Americas, Tourism, December 13 2019
BARBADOS: Hotels, guest houses and villas may soon be required to ensure their properties are fully accessible for people with disabilities, Minister of Tourism Kerrie Symmonds hinted on Wednesday.
He said changes could be coming to the “tremendous amount” of concessions being granted to the tourism industry.
He made the suggestion while addressing the opening of the fourth Caribbean International Tourism Conference at the University of the West Indies (UWI) School for Graduate Studies and Research.
The Tourism Minister told the room of local and visiting researchers and other industry executives that the ‘share economy’ will play a critical role in the industry’s development, likely requiring common standards for accessibility for people with disabilities.
Referring to shared accommodation players like Airbnb and timeshare operators with their “own inherent set of standard”, Symmonds suggested it may be necessary for Government to implement its own set of national standards, particularly on accessibility.
He said: “That is the discussions I think we have to have in this region and certainly we will have it in Barbados if I have anything to do with it, because I am concerned I can see a villa with seven or eight rooms on the west coast marketing itself as a shared economy but it is all upstairs.
“If you have eight or so rooms what accommodation are you making for persons with disability if this thing is all multistorey?
“So the question must be asked, not only at that level but ordinary hotels, and I know I am going to hear ‘but minister, it is very costly’, but you have to put in the threshold, and it may well be that for the future greenfield investment in accommodation, make some provision for persons who are disabled.”
Symmonds said it was time that the country’s “long-term development interest” was placed on the front burner in developing a more sustainable product.
He said: “The reality is, I need not tell many of you here at UWI that part of the problem that Barbados face is the tremendous amount of concessions that have to be granted to the tourism sector and therefore, there is a seepage of foreign exchange.
“If you are not doing the level of calculation in terms of accurate tourism accounting you really do not know if the trade off is making sense for you, are you giving away more in the hope of getting and you don’t get?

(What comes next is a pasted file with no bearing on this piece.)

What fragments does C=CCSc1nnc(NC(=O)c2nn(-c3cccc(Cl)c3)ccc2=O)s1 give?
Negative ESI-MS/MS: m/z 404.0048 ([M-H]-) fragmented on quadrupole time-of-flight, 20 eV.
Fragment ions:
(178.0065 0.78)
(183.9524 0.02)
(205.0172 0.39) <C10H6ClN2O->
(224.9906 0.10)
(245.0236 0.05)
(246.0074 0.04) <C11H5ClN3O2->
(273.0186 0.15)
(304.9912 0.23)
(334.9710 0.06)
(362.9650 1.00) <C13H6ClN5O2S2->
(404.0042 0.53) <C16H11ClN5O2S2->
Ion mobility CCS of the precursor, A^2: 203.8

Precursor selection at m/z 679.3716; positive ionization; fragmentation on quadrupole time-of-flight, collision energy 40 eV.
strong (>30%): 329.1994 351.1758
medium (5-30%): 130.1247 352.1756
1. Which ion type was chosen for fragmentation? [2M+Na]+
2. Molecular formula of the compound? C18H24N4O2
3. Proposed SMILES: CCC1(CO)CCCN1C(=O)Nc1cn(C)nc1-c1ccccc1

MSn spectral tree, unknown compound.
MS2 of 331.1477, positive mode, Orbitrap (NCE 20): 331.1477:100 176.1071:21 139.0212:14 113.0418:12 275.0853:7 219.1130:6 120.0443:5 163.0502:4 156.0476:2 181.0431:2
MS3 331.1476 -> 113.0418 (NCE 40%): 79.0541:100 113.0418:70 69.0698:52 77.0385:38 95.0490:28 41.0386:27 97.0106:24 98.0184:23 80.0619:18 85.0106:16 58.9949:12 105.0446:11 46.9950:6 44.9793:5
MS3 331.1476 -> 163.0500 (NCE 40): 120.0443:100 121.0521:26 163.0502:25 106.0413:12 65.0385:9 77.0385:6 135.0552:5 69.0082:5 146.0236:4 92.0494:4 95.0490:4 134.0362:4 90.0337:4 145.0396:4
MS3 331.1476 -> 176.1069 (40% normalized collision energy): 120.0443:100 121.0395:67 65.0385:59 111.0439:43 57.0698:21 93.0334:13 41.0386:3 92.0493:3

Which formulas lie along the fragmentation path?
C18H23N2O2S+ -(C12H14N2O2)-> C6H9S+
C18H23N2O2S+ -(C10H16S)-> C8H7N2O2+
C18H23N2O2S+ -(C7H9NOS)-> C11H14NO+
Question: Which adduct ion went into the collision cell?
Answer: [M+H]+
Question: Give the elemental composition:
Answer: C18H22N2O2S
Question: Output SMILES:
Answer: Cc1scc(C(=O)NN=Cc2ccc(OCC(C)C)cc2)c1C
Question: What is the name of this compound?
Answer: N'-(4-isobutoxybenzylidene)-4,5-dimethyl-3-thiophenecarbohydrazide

“Then in the context of the quality and type of concessions especially, one or two that have come about in more recent times, have they really worked in the best long-term developmental interest of the country?
“Those are the discussions that I think frankly that we have to have.”
Climate change was one of the threats facing the industry, Symmonds said, adding that there were a number of other issues threatening the industry’s sustainability that could not be ignored.
As the industry represents about 40 per cent of Barbados gross domestic product, Symmonds said: “We cannot have a sustainability issue ignored and we cannot engage seriously in policy without placing sustainability at the very epicenter of all that we are discussing when we talk about planning out the future of tourism certainly in Barbados.”
He suggest placing greater emphasis on building practices in the industry and for deeper linkages to be formed with agriculture, among other sectors.
For the three-day conference, which has as its theme, Navigating the Destination of the Future, the UWI partnered with a number of other universities, to discuss issues facing regional tourism and come up with possible solutions.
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